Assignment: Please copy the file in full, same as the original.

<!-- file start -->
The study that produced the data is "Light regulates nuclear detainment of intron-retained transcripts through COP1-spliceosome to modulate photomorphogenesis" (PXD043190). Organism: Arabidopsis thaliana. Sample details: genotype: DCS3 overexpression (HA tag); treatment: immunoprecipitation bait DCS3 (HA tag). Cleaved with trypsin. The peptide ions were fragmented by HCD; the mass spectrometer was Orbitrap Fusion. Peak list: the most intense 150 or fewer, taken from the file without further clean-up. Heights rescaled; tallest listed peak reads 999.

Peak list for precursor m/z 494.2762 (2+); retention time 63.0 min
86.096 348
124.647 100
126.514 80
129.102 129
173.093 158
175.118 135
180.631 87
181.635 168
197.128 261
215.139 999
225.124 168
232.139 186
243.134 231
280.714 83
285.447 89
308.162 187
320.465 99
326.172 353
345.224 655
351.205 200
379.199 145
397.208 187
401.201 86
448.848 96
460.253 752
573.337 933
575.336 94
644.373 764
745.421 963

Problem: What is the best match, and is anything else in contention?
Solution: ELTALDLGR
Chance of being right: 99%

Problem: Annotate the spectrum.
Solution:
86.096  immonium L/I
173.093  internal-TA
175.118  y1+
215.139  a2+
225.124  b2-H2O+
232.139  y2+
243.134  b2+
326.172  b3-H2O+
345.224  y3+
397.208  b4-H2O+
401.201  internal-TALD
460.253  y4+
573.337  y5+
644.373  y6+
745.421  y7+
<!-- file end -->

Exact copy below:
The study that produced the data is "Light regulates nuclear detainment of intron-retained transcripts through COP1-spliceosome to modulate photomorphogenesis" (PXD043190). Organism: Arabidopsis thaliana. Sample details: genotype: DCS3 overexpression (HA tag); treatment: immunoprecipitation bait DCS3 (HA tag). Cleaved with trypsin. The peptide ions were fragmented by HCD; the mass spectrometer was Orbitrap Fusion. Peak list: the most intense 150 or fewer, taken from the file without further clean-up. Heights rescaled; tallest listed peak reads 999.

Peak list for precursor m/z 494.2762 (2+); retention time 63.0 min
86.096 348
124.647 100
126.514 80
129.102 129
173.093 158
175.118 135
180.631 87
181.635 168
197.128 261
215.139 999
225.124 168
232.139 186
243.134 231
280.714 83
285.447 89
308.162 187
320.465 99
326.172 353
345.224 655
351.205 200
379.199 145
397.208 187
401.201 86
448.848 96
460.253 752
573.337 933
575.336 94
644.373 764
745.421 963

Problem: What is the best match, and is anything else in contention?
Solution: ELTALDLGR
Chance of being right: 99%

Problem: Annotate the spectrum.
Solution:
86.096  immonium L/I
173.093  internal-TA
175.118  y1+
215.139  a2+
225.124  b2-H2O+
232.139  y2+
243.134  b2+
326.172  b3-H2O+
345.224  y3+
397.208  b4-H2O+
401.201  internal-TALD
460.253  y4+
573.337  y5+
644.373  y6+
745.421  y7+